Transit Wheelchairs (Ambulance Chairs)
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Transit wheelchairs, also known as a transport chair, are designed to enable elderly, disabled and mobility impaired people to be moved between different locations both quickly and easily by their carers or ambulance or hospital staff members. Transit wheelchairs are used daily in care homes, the NHS and by ambulance services. They are different to a manual wheelchair. They are a lightweight transit wheelchair.
Also known as a ‘transport wheelchair’ or ‘ambulance chair’, they are a lightweight passenger wheelchair with small wheels which makes them easier to manoeuvre in environments with limited space. They make an ideal transport chair for those with reduced mobility. These high-quality transit wheelchairs enable quicker and safer transportation whenever required.
A transit wheelchair is primarily used to transport persons who are mobility-impaired across level surfaces to a clinic within a hospital, an area of a care home or even to a place of safety during an emergency.
Furthermore, they can be used to carry patients up or down the stairs by trained care workers if required.
Please note: these items have been known at Evacusafe as simply ‘Transit Chairs’ for many years.
Our best prices are available right here online
Save 5% when you buy online today. The transit wheelchair prices displayed above have already been discounted for you. This is our current range of transit wheelchairs, please click the images above to get more information about any of the models. These are the best prices available as of 29th July 2021.
What is the difference between a wheelchair and a transit wheelchair?
Transit Wheelchairs are significantly different to the traditional self propelled wheelchairs which you often see used independently by a wheelchair user. A standard wheelchair is a mobility aid that does not require an attendant to move the passenger, unlike a transit wheelchair.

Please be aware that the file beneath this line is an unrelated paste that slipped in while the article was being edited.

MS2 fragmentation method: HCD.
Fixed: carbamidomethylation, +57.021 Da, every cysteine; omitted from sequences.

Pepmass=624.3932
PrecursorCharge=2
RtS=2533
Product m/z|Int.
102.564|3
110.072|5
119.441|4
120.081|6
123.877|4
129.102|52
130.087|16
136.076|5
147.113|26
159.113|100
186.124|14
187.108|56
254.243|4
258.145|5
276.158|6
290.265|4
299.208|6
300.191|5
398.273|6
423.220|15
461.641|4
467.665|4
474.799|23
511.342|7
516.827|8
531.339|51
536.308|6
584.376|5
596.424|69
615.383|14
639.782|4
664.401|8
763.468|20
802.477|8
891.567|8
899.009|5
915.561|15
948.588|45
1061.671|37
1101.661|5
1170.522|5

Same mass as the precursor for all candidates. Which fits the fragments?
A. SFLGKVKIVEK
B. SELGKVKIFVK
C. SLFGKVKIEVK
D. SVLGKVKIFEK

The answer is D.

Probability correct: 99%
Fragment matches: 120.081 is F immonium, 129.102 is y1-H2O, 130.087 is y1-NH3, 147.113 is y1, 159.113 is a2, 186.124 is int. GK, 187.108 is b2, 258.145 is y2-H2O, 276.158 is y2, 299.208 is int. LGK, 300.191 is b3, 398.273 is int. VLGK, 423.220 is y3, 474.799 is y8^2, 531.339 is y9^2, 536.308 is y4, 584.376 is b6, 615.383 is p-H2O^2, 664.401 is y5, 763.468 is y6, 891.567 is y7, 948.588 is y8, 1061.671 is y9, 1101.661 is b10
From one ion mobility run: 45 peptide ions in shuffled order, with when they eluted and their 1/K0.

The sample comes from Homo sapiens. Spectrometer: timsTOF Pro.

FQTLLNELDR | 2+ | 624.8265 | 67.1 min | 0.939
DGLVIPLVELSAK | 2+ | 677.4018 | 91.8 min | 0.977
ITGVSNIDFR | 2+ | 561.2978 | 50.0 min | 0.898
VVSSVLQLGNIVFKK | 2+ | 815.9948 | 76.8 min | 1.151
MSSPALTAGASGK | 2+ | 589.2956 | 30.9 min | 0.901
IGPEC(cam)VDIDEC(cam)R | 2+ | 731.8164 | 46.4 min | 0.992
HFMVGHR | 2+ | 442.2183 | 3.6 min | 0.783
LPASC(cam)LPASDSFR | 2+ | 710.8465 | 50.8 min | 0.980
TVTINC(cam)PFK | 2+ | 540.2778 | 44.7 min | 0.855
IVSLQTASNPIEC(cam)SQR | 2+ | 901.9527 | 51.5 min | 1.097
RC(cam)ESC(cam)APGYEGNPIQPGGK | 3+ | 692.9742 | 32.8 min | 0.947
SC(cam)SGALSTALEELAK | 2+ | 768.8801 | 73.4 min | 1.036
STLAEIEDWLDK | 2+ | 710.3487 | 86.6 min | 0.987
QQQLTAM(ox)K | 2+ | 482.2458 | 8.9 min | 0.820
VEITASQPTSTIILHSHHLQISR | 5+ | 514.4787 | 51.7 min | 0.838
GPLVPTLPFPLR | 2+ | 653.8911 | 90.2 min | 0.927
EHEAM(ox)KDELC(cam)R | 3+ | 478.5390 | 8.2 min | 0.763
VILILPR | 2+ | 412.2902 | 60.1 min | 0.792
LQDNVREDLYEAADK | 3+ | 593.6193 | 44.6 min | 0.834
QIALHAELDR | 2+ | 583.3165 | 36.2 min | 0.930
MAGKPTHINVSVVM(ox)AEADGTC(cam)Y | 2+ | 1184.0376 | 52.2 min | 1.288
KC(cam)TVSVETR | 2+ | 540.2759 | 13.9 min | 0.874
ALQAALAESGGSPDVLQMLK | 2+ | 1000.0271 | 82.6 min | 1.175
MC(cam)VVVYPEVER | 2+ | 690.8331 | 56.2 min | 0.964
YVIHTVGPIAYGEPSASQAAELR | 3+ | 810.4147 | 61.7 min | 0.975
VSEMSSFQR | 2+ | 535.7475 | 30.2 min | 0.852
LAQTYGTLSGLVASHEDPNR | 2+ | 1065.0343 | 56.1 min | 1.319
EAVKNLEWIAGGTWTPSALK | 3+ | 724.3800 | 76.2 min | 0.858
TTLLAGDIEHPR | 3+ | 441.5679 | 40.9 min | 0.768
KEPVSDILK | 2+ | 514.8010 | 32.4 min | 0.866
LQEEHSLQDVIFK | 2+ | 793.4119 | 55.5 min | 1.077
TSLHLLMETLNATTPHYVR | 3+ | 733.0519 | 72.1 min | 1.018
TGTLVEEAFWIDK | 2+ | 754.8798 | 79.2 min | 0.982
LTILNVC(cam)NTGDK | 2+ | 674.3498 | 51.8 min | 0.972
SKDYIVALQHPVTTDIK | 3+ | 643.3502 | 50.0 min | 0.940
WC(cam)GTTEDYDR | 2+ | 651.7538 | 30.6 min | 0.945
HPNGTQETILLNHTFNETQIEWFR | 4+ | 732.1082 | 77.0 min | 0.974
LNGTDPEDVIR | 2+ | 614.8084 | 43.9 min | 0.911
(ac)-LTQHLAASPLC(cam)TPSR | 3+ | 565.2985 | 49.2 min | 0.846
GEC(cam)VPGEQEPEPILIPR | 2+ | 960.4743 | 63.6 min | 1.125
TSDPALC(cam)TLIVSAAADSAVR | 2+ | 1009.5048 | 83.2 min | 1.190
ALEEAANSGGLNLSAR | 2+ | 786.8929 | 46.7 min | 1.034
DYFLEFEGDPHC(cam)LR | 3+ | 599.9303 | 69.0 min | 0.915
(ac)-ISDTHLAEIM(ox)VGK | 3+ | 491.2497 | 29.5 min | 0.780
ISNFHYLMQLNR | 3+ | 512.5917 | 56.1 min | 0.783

The easiest way to tell the difference is the size of the rear wheels, which standard wheelchairs use. A transit wheelchair has much smaller wheels. The large wheels on a self propelled wheelchair are designed to enable the passenger to transport themselves and therefore not require any additional help to move about.
The various models of transit wheelchairs that Evacusafe sell have much smaller wheels and are designed to be pushed from behind by a second person. For people who are always required to have another person help them around, a transit wheelchair would be more suitable. Sometimes these are also referred to as a transit chair, transport chair or ambulance chair.
What type of wheelchair is easiest to push?
Whilst wheelchair passengers can often propel themselves with ease a transit wheelchair is very easy to manoeuvre, by an attendant, due to the design of the wheels. They are used by many health professionals on a day-to-day basis due to their ease of use. They are pushed by trained staff members, rather than relying on the strength of the passenger.